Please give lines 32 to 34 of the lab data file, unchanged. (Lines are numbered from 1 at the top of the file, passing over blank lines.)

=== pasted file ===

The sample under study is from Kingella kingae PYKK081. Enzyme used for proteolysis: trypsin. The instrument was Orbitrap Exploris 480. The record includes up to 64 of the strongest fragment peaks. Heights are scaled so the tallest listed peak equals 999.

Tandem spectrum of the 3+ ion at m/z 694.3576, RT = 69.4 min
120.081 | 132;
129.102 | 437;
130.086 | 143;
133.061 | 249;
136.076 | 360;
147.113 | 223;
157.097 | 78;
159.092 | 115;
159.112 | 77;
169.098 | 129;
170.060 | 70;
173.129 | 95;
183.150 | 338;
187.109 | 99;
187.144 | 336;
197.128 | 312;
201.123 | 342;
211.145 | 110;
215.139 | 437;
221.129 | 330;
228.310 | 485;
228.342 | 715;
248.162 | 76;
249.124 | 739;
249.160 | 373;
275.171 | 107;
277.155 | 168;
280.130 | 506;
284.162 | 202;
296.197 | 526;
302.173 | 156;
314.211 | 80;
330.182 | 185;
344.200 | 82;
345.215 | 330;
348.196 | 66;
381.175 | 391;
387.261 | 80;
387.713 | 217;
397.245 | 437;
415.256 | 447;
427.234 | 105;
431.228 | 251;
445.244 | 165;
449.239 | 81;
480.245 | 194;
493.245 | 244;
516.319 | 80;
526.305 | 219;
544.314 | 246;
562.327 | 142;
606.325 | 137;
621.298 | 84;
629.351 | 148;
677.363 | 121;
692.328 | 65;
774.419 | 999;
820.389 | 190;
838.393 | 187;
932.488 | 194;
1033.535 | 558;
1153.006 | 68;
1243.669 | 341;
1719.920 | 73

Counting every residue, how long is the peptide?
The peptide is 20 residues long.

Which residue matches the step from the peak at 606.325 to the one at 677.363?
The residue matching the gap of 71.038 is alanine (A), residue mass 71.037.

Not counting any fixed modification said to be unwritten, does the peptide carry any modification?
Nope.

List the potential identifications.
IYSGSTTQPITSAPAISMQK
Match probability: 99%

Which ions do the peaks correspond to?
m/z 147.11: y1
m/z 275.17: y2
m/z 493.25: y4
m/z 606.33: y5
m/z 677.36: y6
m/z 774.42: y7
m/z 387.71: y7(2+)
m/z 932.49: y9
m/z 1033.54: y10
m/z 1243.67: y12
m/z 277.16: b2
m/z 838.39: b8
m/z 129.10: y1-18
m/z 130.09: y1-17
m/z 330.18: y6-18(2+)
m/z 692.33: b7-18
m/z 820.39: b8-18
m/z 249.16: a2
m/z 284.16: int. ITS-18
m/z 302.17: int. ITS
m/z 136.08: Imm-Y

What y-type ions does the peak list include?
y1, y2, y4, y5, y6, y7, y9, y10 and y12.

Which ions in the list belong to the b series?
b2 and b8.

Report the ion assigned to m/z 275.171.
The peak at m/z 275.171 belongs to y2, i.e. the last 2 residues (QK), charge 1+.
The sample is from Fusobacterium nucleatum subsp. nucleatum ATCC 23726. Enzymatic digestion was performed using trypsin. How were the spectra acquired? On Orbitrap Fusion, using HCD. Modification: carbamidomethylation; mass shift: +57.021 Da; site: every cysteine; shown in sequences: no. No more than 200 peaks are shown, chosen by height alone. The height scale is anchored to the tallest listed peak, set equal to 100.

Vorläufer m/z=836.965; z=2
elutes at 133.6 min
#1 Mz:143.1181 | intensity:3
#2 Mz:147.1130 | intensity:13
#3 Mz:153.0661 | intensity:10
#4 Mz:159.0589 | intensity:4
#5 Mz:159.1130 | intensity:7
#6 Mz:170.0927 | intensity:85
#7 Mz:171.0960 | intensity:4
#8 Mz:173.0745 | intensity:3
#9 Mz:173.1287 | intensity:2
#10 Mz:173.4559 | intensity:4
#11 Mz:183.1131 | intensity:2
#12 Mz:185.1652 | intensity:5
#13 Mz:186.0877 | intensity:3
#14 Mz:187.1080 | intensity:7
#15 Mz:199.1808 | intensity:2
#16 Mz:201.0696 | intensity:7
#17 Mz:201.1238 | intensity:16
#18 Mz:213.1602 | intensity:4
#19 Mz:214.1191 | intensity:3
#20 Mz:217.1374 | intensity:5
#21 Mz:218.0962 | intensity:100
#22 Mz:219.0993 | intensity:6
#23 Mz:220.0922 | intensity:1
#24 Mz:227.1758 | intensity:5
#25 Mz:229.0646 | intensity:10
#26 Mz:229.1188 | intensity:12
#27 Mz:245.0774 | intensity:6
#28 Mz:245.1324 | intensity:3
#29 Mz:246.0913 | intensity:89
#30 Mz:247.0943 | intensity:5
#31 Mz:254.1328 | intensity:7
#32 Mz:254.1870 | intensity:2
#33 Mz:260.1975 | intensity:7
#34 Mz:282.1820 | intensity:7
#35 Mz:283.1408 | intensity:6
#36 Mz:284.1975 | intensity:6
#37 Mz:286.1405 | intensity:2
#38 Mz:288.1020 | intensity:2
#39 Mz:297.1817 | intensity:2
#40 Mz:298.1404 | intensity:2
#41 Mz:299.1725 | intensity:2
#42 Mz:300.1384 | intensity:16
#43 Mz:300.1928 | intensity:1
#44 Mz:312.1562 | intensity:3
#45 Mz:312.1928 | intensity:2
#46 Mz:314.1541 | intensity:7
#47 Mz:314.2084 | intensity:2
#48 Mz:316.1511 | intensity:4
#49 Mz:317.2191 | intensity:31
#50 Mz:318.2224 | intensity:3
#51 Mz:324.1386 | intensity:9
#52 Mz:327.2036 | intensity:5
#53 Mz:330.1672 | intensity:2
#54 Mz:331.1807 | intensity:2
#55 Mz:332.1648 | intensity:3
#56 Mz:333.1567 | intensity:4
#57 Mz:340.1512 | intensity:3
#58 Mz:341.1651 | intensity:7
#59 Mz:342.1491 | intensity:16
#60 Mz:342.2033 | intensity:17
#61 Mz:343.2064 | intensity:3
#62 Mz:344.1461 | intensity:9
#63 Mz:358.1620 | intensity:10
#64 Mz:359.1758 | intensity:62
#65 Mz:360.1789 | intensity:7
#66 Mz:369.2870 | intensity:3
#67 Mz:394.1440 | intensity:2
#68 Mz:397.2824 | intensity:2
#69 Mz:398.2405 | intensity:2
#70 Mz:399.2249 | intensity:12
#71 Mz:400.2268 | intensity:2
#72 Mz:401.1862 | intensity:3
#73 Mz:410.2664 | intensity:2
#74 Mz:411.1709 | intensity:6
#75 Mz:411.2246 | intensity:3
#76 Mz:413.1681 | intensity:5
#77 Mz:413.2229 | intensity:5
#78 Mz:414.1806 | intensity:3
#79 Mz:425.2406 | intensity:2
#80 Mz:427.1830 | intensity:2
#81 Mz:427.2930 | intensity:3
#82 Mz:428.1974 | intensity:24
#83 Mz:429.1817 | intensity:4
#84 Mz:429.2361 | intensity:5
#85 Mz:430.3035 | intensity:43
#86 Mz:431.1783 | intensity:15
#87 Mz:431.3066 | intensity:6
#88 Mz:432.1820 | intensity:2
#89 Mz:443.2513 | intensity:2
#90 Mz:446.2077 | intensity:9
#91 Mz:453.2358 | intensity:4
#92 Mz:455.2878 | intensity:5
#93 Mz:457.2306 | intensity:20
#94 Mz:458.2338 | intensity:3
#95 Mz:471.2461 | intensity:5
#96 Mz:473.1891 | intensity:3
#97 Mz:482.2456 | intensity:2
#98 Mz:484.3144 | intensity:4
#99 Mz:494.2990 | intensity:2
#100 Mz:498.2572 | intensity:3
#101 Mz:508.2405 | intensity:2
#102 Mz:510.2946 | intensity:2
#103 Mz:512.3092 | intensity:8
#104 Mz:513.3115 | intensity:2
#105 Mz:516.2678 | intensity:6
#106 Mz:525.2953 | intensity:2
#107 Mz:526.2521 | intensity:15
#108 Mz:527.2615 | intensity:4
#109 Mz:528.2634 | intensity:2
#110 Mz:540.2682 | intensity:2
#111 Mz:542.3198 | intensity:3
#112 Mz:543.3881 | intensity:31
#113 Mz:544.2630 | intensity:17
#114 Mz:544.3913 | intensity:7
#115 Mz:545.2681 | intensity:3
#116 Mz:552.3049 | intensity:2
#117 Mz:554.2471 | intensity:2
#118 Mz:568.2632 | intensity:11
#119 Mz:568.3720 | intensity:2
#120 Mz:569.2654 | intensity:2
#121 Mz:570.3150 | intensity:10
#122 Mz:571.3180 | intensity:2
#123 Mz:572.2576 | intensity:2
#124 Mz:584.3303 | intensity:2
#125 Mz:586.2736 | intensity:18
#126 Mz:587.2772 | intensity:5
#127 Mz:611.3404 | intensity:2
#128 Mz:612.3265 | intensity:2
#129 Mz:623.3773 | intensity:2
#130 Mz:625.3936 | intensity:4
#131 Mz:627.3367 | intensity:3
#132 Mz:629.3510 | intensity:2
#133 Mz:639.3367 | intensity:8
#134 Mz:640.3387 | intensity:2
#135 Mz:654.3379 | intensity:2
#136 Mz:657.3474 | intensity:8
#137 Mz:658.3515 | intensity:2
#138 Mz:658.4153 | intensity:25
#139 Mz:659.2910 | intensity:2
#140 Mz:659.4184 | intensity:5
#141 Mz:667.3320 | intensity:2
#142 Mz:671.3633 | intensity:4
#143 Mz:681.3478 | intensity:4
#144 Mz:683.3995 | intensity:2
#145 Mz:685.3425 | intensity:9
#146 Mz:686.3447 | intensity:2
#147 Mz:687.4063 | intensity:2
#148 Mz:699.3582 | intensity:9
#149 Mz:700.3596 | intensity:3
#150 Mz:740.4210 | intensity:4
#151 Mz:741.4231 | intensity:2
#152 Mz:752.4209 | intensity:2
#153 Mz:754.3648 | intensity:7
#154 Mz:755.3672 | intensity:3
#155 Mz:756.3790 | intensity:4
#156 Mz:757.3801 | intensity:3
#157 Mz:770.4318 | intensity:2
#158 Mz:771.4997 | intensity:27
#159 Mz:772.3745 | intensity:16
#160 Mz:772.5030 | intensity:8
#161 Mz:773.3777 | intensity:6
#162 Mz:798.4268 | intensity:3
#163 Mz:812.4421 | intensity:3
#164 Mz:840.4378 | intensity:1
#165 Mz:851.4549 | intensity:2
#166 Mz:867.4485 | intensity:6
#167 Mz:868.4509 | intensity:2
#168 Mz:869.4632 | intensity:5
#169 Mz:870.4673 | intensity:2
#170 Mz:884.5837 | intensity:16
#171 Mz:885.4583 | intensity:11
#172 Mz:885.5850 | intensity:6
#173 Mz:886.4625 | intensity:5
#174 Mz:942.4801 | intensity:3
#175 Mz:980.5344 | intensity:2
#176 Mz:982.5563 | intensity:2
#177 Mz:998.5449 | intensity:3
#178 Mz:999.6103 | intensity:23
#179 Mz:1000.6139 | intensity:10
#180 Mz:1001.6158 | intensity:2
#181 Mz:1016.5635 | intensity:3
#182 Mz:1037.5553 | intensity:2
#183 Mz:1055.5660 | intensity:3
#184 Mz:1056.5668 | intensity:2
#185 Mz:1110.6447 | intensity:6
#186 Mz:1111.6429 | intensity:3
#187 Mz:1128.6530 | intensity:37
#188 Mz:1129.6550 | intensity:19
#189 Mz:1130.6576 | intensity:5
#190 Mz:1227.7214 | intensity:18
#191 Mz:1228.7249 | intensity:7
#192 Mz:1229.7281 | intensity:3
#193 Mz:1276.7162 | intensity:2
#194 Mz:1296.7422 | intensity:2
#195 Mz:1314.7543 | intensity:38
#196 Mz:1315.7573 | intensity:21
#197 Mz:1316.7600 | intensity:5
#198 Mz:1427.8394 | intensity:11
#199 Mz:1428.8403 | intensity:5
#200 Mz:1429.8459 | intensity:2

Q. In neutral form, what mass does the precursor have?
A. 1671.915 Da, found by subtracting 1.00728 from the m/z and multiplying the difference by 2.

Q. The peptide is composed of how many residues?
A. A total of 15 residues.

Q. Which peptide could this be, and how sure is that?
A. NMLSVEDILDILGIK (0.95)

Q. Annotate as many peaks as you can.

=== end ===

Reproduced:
296.197 | 526;
302.173 | 156;
314.211 | 80;